Lansdowne Primary Academy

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About Lansdowne Primary Academy

Name Lansdowne Primary Academy
Ofsted Inspections
Mr Dan George
Address Lansdowne Road, Tilbury, RM18 7QB
Phone Number 01375487200
Phase Academy
Type Academy sponsor led
Age Range 3-11
Religious Character None
Gender Mixed
Number of Pupils 687
Local Authority Thurrock
Highlights from Latest Inspection

What is it like to attend this school?

Pupils are attending an ever-improving school. They gain a lot from the curriculum on offer, particularly as their teachers have been trained well by the leaders in the trust.

Those pupils needing more support receive it quickly, including extra tuition after school to help them keep up with their peers.

Many pupils relish opportunities to take on responsibility in school, be it through the school council or as an eco-warrior. They like the range of after-school clubs they can attend, such as arts and crafts, boxing and golf.

Pupils are supportive of one another. It does not take long to find a pupil offering mature assistance, such as helping a peer find an ...answer instead of simply telling it to them. Pupils play kindly with one another.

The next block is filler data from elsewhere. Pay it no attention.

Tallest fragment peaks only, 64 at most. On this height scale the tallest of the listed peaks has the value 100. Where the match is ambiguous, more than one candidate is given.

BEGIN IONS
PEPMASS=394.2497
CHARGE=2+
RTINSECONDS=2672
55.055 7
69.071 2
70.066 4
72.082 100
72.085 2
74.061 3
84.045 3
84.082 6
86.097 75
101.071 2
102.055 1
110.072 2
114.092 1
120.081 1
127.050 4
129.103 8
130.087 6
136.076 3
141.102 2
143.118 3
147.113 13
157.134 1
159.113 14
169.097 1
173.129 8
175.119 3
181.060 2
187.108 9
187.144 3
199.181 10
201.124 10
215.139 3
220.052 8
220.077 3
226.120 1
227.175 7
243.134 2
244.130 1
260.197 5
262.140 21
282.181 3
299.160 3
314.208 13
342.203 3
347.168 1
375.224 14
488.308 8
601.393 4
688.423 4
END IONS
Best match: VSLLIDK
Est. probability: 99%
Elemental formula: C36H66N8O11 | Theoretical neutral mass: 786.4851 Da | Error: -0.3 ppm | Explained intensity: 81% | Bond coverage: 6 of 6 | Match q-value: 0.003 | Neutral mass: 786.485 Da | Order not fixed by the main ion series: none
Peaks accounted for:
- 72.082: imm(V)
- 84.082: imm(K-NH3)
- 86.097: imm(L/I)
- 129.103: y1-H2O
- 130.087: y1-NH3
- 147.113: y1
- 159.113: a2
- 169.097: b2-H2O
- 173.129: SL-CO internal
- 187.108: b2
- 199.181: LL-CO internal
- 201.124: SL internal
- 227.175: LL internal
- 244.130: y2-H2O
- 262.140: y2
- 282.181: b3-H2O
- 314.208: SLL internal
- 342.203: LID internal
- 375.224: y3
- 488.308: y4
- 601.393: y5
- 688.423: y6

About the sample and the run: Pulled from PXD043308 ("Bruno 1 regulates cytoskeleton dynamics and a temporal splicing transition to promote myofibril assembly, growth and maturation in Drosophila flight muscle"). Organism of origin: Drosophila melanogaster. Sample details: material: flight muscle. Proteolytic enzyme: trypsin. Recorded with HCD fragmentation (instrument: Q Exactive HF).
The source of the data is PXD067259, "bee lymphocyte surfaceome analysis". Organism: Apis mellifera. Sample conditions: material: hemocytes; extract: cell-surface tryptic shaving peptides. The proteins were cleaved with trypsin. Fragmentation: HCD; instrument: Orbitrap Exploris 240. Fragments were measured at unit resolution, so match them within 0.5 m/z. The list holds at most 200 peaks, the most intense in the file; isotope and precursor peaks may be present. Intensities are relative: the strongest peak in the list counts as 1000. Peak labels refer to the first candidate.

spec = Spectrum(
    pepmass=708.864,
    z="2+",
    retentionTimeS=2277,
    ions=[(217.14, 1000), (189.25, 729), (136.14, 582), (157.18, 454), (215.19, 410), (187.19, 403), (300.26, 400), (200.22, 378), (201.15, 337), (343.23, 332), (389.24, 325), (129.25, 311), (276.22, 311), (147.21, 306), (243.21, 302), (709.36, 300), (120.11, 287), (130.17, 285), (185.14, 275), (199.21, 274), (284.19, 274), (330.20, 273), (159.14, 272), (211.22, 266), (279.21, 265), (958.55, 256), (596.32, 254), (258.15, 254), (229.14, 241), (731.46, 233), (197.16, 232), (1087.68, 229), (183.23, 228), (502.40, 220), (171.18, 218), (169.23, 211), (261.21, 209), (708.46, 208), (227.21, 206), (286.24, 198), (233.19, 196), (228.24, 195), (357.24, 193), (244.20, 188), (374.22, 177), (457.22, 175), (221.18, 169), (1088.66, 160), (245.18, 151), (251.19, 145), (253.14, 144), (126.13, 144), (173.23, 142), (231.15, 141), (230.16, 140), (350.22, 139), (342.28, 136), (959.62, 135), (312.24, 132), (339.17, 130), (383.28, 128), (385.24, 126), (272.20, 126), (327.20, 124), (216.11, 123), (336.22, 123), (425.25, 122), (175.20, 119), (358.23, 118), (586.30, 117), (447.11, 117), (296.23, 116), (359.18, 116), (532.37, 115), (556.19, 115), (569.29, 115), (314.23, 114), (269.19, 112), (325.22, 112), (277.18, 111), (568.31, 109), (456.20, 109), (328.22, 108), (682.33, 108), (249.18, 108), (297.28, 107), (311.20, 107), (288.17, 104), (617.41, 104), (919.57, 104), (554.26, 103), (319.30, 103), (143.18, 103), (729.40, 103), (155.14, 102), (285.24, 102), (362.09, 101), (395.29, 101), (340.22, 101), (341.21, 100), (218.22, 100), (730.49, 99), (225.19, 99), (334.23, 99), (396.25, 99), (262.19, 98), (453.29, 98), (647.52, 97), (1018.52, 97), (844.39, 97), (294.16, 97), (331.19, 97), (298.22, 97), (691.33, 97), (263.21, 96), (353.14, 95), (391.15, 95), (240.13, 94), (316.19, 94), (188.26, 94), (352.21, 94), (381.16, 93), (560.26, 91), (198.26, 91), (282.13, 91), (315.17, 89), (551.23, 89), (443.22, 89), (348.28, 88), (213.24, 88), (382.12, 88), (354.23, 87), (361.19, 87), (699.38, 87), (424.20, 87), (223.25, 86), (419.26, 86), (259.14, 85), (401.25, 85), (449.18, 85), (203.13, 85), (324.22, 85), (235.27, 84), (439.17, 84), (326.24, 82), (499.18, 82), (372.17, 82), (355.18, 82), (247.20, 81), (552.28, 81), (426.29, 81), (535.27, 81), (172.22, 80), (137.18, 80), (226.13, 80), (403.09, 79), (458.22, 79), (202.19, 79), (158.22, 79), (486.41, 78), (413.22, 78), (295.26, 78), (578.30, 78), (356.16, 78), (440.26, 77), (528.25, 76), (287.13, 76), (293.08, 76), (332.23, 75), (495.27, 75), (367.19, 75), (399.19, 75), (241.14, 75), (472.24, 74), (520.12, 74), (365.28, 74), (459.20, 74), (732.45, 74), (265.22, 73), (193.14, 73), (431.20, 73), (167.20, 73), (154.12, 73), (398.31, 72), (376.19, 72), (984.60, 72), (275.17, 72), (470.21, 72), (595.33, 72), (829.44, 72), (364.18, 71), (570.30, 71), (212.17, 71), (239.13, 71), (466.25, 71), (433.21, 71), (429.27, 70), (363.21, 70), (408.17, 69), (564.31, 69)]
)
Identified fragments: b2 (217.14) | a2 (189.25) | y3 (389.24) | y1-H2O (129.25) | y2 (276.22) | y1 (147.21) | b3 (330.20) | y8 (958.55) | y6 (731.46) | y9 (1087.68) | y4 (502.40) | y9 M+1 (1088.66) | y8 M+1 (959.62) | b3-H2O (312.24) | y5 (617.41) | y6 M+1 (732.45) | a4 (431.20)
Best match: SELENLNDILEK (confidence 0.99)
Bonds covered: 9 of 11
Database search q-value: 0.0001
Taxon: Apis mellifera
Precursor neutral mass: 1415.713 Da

They like the range of activities available at break and lunchtime - ones they selected through a democratic vote. Pupils know bullying can occur, but they can use the school's anti-bullying flowchart to make it stop. In this way, pupils feel supported and listened to by staff.

This makes them feel happy and safe.

What does the school do well and what does it need to do better?

Recently, leaders, including governors, made changes at the school. They deployed leaders within the trust to ensure rapid development.

Staff, parents and pupils all give examples of how these recent improvements made the school better. Staff feel incredibly well supported by leaders. They appreciate the strong focus on their professional development and well-being.

Parents appreciate the support they and their children receive from dedicated, kind staff.

The curriculum on offer is well considered. Leaders have identified and sequenced the knowledge teachers must teach to pupils.

Teachers benefit greatly from the curriculum plans produced by leaders from the trust. Teachers use these to arrange appropriate activities for pupils to complete. These include a strong focus on pupils working digitally to prepare them for the modern world.

Pupils learn an effective early reading curriculum. Staff ensure pupils develop their knowledge of letters and the sounds they make in words. Children receive books that contain words they can read.

This helps them to read fluently and confidently.

Assessment is mostly working well. Having received training, teachers know how to assess pupils' learning within lessons.

Most teachers respond to their observations quickly to meet the needs of pupils. This is also the case in subjects like mathematics, where teachers test pupils carefully. Teachers use the results to identify what knowledge pupils do not know to inform their teaching.

This effective practice is not seen in all subjects. For some subjects, teachers assess pupils against broad statements. This does not help them identify what specific knowledge pupils have learned.

In these subjects, pupils are less able to recall words and concepts they should know.